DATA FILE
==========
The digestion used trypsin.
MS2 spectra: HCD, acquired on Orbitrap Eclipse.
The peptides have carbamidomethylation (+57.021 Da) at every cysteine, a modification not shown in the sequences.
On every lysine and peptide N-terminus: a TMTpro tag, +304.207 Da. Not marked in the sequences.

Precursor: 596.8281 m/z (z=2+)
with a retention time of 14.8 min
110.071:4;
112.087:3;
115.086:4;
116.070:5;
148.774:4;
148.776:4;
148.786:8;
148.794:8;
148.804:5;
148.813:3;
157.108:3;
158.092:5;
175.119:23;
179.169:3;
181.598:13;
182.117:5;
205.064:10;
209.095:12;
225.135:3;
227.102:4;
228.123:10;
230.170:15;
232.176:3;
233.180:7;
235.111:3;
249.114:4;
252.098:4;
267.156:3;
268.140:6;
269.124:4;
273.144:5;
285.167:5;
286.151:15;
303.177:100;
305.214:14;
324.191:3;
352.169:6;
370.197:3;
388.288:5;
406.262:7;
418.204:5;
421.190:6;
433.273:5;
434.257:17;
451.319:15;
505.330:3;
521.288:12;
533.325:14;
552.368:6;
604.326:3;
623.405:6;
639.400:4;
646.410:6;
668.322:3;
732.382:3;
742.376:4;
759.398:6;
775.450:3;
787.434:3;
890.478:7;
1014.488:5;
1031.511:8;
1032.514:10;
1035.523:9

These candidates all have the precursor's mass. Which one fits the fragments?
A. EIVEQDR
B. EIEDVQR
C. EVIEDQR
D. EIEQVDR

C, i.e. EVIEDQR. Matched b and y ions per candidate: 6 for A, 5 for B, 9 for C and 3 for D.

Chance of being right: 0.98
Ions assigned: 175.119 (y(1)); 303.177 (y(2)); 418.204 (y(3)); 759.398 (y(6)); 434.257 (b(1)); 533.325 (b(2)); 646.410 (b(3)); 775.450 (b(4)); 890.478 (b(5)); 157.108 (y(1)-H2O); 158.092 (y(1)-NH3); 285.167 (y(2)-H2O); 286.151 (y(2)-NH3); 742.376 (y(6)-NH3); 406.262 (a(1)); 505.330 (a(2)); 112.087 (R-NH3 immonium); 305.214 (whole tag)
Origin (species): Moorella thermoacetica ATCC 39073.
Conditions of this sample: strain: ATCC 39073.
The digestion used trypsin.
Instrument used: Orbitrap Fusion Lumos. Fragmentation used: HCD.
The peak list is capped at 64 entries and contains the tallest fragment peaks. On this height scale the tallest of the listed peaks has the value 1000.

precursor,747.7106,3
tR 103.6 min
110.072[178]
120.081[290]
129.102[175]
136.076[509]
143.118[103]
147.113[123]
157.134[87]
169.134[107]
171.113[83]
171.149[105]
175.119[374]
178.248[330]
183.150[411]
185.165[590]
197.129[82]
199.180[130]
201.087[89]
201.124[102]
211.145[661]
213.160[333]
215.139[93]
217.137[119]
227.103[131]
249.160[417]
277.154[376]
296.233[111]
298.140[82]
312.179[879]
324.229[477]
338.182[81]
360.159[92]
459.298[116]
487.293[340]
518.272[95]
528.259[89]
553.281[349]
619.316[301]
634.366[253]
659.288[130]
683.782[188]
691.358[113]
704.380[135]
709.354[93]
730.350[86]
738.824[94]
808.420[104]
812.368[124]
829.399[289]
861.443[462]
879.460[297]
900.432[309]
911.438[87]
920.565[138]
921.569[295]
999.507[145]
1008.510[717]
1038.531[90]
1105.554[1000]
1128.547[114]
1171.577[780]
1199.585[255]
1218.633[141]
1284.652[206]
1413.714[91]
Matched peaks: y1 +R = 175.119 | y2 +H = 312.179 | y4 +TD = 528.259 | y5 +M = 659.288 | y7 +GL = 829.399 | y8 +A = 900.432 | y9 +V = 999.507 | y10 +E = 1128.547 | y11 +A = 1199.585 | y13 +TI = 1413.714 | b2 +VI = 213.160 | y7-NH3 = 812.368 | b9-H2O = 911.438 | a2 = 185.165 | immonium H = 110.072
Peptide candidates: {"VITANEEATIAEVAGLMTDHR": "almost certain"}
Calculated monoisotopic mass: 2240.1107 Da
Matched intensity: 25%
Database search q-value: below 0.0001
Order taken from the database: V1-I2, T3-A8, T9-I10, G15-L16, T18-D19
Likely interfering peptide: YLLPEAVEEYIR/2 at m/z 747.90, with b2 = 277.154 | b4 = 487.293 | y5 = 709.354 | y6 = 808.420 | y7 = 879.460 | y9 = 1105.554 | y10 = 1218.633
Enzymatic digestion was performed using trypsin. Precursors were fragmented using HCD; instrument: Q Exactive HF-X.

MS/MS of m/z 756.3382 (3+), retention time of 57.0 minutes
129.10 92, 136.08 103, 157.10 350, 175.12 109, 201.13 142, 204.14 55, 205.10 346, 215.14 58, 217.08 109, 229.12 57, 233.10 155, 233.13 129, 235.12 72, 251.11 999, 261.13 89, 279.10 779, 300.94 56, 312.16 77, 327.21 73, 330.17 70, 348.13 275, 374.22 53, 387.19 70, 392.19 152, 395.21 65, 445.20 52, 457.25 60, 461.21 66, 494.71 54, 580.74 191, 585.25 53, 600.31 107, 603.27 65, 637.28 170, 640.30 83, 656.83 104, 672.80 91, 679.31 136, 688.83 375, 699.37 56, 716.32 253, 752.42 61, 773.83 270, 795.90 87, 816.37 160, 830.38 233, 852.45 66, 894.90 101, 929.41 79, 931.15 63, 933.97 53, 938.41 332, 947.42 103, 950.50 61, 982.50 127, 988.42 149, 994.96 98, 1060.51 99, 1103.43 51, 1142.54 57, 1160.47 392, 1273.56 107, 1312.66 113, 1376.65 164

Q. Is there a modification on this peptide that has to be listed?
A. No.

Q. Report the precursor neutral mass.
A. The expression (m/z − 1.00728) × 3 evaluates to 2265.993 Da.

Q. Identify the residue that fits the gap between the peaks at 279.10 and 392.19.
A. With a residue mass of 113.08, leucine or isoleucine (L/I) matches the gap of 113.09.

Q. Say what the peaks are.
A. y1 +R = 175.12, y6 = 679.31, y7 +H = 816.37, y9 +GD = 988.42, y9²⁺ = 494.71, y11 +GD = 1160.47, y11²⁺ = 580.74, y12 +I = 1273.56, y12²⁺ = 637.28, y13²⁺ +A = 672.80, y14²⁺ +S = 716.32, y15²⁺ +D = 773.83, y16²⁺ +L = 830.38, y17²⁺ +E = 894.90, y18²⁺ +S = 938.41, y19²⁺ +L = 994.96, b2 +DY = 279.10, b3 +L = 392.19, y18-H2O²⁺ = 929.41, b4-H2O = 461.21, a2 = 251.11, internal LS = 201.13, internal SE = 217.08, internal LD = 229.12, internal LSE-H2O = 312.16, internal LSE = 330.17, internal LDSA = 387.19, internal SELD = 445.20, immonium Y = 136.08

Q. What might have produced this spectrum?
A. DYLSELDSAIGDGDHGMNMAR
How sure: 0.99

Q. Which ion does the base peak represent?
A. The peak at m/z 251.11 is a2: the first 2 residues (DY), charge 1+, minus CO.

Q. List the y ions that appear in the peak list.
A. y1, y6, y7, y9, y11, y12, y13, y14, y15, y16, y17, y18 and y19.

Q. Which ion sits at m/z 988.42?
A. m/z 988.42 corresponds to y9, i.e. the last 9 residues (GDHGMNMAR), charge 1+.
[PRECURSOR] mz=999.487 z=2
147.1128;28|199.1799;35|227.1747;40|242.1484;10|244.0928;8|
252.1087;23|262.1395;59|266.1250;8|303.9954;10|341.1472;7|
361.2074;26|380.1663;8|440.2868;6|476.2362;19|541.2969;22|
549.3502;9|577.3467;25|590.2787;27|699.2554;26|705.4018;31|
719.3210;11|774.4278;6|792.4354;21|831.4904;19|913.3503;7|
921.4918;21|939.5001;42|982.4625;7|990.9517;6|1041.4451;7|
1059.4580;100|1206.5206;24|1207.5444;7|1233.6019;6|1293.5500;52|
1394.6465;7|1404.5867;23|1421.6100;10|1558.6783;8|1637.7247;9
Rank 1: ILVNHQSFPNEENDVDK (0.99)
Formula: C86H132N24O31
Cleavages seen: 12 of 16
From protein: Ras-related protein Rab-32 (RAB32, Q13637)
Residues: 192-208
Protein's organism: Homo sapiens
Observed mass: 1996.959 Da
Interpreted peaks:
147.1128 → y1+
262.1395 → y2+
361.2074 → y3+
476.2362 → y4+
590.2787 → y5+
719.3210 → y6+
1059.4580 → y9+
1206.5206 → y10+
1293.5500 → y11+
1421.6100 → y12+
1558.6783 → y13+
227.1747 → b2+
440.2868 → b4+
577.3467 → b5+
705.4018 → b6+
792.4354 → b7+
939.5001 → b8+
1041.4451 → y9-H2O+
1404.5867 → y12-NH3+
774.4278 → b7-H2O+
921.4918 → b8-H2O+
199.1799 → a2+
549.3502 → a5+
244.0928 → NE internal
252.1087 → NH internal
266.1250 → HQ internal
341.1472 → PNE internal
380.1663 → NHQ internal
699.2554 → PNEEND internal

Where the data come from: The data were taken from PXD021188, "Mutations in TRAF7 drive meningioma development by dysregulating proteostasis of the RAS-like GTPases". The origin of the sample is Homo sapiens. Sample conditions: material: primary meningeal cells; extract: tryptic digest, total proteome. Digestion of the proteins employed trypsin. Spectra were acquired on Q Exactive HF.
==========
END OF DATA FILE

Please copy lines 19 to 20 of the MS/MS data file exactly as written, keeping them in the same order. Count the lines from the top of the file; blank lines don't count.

175.119:23;
179.169:3;